Accountability comes to Head Start

Head Start, Meet Accountability, writes Sophie Quinton in The Atlantic. After years of debate about Head Start’s value — are there any lasting benefits? — federal lawmakers want proof the program prepares children for kindergarten. For the first time, providers will have to meet quality and effectiveness measures to retain funding.

Many Head Start and state-run prekindergarten programs aren’t high quality, writes Quinton.

National studies of public pre-K programs have found that children spend most of their time playing, eating, and waiting around, and that instructional quality is generally low. A federal impact study, released in 2012, found that while Head Start children experience initial gains in health, language, and reading skills, those gains usually disappear by third grade. House Republicans use that study to argue that Head Start is a failure and not worth the $8.6 billion taxpayers will spend on the program this year.

Head Start providers that perform poorly on federal audits will have to compete for funding against other preschool providers.

“Providers must abide by some 2,400 federal standards that dictate everything from how toilets are cleaned to the size of facilities,” writes Quinton. But few programs have lost funding, no matter how poorly they perform.

In the future Head Start providers will have to set goals for preparing children for kindergarten and show they’re taking steps to achieve them.

. . . Programs(must) meet minimum thresholds on the Classroom Assessment Scoring System, a privately developed tool that assesses how teachers and staff interact with children. CLASS doesn’t measure learning outcomes, per se, but high scores are correlated with better learning.

. . . Monitors use the CLASS tool to rate emotional support, classroom organization, and instructional support. Teachers get high scores for instruction if they seize on teachable moments all day long: asking children questions, responding with more than one-word answers, and introducing new vocabulary words even in casual conversation.

Evaluating preschool quality isn’t easy, reports Education Week. A commonly used preschool evaluation tool doesn’t correlate with better outcomes, according to a study published in the spring 2014 edition of  Education Finance and Quality. The Early Childhood Environmental Rating Scale-Revised, which is used by many states to evaluate quality has little connection to the academic, language, and social functioning of children evaluated at age 5, researchers found.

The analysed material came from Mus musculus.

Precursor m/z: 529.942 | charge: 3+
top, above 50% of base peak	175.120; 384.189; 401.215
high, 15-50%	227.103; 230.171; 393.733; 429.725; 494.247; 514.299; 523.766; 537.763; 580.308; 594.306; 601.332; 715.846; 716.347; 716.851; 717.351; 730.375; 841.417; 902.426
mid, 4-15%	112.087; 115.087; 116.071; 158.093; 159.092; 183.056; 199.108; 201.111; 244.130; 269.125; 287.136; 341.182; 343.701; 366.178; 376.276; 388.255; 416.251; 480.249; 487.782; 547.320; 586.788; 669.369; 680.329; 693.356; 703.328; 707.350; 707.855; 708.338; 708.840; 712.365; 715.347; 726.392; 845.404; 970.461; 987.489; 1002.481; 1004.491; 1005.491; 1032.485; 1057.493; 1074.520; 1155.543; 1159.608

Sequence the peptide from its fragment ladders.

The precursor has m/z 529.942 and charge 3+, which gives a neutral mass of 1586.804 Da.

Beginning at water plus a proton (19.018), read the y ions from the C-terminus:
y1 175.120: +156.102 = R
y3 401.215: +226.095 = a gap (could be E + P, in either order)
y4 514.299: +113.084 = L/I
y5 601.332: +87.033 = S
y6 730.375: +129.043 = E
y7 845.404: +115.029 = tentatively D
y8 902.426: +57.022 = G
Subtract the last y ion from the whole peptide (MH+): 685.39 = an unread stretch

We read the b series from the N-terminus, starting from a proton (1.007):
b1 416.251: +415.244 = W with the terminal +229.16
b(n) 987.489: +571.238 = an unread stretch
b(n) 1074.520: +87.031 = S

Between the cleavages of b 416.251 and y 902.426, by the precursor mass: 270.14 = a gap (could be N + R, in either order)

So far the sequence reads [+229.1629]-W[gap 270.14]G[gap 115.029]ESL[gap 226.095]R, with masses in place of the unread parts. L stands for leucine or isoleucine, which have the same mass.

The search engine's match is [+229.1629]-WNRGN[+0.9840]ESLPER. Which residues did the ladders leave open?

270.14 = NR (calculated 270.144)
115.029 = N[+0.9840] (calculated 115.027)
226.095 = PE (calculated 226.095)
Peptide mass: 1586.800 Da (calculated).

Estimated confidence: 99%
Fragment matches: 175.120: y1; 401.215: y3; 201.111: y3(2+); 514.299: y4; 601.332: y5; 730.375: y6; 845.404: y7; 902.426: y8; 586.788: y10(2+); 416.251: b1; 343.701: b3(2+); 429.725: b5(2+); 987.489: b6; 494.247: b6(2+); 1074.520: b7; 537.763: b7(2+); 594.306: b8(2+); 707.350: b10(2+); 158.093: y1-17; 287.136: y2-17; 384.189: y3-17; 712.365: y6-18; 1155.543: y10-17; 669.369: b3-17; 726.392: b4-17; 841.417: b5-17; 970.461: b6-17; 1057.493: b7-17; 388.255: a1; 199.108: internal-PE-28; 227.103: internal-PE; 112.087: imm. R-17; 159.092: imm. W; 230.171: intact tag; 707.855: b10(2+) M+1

Teacher Quality 2.0

The American Enterprise Institute’s Teacher Quality 2.0 includes nine research papers on how to improve teacher preparation, evaluation and support and rethink staffing.

Parents: Set goals, measure, fix

Parents strongly support standards, assessment and evaluation writes Suzanne Tacheny Kuback in an e-mail discussion on Mike Petrilli’s “problem with proficiency” post. She describes parent focus groups conducted by PIE Network.

Standards, assessment, and evaluation don’t make sense to parents as separate concepts:  to the extent they think about these things at all, it’s just stuff that they assume you do to manage sensibly. (Set goals, measure them, talk about how well you did, and then fix stuff that didn’t work.) Not only would it not make sense to parents to suggest not doing these things, parents are incredulous when they think that any of it isn’t already common practice.

Most intriguing, “standards” don’t even make sense to parents as an idea unless you measure them. I wished we’d videoed those moments in the conversations: if you suggested having standards but no common tests, parents got mad. They literally pushed chairs back from the table or threw pens down to make their point: “You can’t say you have a standard if you don’t also measure it.”

Parents are concerned about excessive testing, but they want the information, Kubach wrotes.  It’s not that they don’t trust teachers.  “They just want to know how their kids are doing and value the objective information they get from tests.”

In Shanghai, all teachers have mentors